By Julie Chang and London Gibson – American-Statesman Staff

In the state’s 15 counties with the most registered voters, 51 percent more Democrats voted Tuesday, the first day of early voting for the party’s March 6 primary, than voted on the first day of early of voting for the 2014 Democratic primary.

Meanwhile, the number of Republican primary voters on Tuesday increased by just 16 percent in those 15 counties, compared with the first day of early voting in the 2014 GOP primary, a comparable, midterm election with most statewide offices on the ballot.

Dissatisfaction with the leadership of President Donald Trump and the Republican-held Congress and more contested Democratic races across the state might help explain the jump in Democratic turnout on the opening day of the 12-day early voting period, according to political analysts.

“We have a segment of Democratic voters who are chomping at their bit to go out to demonstrate their opposition to President Trump, and this is a concrete way to do so, which is participating in the Democratic primary,” Rice University political scientist Mark Jones said.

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Jones added that more Democrats will likely vote in the general election in November than voted four years earlier, but it’s too early to say by how much or if they’ll swing major elections.

If mail-in ballots, which voters have been returning since January, are included in Tuesday’s primary turnout, the number of Republican voters in the 15 counties still outnumber Democrats — 47,000 versus 44,000.

Travis County Republican Party Chairman Matt Mackowiak said it’s too early to call Tuesday’s turnout a boon for Democrats.

“I think there’s a risk in analyzing one day. It doesn’t really matter which day you’re voting on,” he said. “Sometimes what you have is you have one party cannibalize its election vote with early voter turnout.”

Across Central Texas, voter trends were similar when comparing turnout on Tuesday with the first day of early voting in 2014:

• In Travis County, the number of Democratic voters more than doubled to 3,300 while the number of Republican voters grew by about 9 percent to 1,100.

• In Williamson County, the number of Democratic voters quadrupled to 825 while the number of Republican voters doubled to 1,100.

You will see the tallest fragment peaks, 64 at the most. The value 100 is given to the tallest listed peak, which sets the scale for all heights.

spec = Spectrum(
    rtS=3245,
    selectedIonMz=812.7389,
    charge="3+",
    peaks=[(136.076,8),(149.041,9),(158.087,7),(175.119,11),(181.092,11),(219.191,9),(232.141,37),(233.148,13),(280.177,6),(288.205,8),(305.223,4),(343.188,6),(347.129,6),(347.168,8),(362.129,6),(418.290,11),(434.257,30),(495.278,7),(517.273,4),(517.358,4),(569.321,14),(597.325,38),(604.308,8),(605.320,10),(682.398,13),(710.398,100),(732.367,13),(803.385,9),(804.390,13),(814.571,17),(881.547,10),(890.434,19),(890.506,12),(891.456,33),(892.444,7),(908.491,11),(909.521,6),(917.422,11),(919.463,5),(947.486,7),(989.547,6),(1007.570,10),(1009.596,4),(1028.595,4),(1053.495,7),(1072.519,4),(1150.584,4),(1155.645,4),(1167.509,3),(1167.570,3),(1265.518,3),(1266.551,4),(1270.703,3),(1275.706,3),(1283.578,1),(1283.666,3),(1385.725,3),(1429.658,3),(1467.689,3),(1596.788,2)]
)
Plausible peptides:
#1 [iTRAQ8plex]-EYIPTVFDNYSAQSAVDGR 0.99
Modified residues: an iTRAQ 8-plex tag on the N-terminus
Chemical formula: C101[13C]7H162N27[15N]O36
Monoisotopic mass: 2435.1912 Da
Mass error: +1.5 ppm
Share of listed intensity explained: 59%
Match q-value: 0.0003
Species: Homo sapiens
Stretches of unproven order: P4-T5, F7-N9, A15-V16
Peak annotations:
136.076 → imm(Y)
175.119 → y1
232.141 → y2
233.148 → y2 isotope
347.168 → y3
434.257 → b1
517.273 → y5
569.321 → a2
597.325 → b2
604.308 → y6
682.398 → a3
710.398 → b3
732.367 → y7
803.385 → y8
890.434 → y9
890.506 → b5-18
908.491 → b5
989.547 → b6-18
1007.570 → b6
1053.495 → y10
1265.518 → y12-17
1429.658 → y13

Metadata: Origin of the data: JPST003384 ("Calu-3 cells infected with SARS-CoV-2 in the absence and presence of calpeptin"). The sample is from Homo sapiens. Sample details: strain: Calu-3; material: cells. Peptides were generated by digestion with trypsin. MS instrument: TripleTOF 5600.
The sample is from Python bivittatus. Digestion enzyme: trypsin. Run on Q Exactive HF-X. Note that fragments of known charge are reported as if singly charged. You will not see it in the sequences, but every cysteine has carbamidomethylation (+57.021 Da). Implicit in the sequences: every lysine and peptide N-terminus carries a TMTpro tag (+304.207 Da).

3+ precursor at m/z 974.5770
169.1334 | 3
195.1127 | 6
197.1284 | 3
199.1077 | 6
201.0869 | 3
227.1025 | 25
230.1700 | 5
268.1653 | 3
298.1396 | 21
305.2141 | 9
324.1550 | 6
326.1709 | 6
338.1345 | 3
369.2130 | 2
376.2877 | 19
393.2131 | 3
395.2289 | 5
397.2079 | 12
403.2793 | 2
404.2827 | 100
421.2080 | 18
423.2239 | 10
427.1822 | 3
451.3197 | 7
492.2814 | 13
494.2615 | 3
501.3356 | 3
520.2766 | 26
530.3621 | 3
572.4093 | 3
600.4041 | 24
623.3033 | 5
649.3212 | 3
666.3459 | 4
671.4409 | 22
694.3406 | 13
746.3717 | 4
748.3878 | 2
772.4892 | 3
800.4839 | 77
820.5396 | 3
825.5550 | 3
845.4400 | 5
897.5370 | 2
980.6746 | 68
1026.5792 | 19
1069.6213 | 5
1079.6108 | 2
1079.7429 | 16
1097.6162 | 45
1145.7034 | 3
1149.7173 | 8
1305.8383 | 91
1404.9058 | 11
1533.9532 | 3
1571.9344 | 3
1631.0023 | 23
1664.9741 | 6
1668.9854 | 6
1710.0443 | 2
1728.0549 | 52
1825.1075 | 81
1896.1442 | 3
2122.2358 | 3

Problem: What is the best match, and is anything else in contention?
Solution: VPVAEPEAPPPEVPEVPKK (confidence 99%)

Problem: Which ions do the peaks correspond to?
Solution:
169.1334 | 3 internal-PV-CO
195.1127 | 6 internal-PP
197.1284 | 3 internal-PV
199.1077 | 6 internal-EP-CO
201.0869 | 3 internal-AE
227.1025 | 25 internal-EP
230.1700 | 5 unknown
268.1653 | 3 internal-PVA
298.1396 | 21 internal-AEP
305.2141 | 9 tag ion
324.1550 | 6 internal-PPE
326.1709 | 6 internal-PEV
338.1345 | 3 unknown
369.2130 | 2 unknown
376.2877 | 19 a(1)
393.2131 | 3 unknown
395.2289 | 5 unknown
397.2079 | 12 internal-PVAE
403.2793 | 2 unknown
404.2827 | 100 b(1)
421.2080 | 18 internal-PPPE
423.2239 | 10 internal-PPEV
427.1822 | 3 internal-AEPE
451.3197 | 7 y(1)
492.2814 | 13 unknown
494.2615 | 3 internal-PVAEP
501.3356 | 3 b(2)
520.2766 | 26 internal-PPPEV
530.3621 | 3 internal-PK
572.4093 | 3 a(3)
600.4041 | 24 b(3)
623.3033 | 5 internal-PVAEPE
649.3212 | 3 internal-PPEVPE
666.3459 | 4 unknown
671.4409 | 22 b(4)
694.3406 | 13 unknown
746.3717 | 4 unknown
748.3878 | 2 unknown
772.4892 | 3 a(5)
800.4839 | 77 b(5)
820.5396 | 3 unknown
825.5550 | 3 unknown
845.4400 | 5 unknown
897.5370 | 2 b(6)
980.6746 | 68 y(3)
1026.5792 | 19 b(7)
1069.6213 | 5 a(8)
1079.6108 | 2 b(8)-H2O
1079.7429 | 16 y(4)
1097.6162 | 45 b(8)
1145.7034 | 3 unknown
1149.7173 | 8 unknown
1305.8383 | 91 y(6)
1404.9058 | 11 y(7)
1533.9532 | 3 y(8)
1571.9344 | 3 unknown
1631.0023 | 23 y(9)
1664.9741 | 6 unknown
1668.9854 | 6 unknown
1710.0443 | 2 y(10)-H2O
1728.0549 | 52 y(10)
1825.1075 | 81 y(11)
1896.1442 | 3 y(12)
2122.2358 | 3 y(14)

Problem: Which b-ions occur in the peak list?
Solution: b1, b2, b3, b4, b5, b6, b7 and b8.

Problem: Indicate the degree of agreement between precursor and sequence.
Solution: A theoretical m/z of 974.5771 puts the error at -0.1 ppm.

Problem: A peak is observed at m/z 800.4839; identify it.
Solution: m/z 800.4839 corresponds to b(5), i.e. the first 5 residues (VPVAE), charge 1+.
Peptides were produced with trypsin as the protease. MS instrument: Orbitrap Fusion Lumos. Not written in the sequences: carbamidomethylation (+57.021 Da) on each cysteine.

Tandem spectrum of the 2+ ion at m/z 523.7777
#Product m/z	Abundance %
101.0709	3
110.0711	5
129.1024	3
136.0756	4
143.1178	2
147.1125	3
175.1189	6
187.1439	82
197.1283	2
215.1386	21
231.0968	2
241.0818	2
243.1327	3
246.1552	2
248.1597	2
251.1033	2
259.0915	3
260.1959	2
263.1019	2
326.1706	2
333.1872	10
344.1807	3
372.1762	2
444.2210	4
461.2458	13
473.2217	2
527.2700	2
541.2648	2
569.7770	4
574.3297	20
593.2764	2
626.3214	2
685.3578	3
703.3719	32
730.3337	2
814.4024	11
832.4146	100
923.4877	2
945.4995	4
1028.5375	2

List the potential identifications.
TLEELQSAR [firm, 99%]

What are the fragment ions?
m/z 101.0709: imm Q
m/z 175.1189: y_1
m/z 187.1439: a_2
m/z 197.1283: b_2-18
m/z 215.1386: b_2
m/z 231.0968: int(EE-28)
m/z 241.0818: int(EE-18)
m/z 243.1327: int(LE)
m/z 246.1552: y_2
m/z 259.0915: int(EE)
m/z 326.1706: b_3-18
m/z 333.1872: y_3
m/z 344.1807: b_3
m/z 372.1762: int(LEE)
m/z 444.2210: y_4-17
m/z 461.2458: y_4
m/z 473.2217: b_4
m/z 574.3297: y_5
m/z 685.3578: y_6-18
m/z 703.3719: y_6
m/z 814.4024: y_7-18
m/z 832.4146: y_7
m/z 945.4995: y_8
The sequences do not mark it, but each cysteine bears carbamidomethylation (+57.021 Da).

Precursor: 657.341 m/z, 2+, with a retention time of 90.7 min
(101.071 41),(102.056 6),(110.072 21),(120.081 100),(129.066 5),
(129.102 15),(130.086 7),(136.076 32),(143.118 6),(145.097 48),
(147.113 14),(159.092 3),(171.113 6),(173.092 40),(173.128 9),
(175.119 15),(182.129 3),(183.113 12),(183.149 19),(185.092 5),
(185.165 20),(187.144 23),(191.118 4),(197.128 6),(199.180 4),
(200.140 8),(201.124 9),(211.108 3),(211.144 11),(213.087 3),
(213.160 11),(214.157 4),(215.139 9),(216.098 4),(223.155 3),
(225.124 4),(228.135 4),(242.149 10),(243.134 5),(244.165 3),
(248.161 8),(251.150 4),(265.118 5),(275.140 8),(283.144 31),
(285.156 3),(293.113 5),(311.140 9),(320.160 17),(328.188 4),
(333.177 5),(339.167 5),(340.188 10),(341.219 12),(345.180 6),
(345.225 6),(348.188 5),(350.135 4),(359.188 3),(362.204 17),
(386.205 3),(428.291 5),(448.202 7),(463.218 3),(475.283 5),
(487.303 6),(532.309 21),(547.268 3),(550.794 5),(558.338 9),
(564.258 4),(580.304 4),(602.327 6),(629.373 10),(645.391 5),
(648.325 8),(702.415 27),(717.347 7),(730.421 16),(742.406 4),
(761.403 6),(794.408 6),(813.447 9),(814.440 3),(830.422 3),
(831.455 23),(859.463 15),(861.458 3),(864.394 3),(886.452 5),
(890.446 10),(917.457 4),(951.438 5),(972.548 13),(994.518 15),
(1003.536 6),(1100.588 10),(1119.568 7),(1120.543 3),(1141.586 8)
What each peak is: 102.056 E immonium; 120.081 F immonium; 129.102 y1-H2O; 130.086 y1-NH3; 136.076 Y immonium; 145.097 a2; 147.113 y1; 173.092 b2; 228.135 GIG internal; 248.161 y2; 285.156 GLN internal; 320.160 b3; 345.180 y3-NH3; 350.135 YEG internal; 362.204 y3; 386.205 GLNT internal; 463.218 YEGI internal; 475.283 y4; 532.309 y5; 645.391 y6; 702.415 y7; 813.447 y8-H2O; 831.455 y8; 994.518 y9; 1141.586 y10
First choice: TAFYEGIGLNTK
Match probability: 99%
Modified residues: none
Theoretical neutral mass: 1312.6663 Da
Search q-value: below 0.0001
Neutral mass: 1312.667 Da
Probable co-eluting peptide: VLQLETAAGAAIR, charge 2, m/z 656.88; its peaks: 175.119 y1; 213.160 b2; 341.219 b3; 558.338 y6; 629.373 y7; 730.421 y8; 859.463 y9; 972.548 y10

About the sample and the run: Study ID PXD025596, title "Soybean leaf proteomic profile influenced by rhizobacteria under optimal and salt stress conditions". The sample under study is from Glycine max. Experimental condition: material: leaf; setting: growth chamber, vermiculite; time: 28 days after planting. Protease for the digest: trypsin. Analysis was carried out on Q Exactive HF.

• In Hays County, the number of Democratic voters doubled to 450 while the number of Republican voters increased by 68 percent to 480.

• In Bastrop County, the number of Democratic voters increased by 76 percent to 380 while the number of Republican voters increased by 67 percent to 140.

The biggest growth among the state’s largest counties was in El Paso County with 12 times as many Democratic voters on Tuesday than the first day of early voting in 2014 — 2,800 compared with 235. U.S. Rep. Beto O’Rourke, D-El Paso, has garnered much fanfare among liberals statewide in his bid to unseat U.S. Sen. Ted Cruz, R-Texas.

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Officials with the Texas Democratic Party said the early voter turnout so far is symptomatic of the high number of Democrats candidates — 323 in congressional and state legislative races. There are 311 Republicans running for congressional and state legislative races.

“Texas Democrats are more competitive than ever before. We have a historic number of Democratic candidates in virtually every level of office,” said Texas Democratic Party Chairman Gilberto Hinojosa.

With the voter fervor, Democrats are targeting Republican-held congressional seats in the Houston area, the Dallas area, West Texas and two in Central Texas: the 21st Congressional District, which is held by retiring U.S. Rep. Lamar Smith, R-San Antonio, and the 31st Congressional District, held by U.S. Rep. John Carter, R-Round Rock.

Derek Ryan, an Austin-based political consultant and former research director of the Texas Republican Party, said Tuesday’s result is no litmus test for the ultimate primary turnout. He said Tuesday’s rainy weather in much of the state might have played a factor in the Republican turnout.

Daron Shaw, co-director of the Texas Politics Project at the University of Texas, said the first-day early voting results are sometimes overinterpreted.

“I wouldn’t read too much into first day early voting numbers,” Shaw said.

Texas Democrats optimistic after early voter turnout numbers more than double in some counties this week AP Photo/Sue Ogrocki, File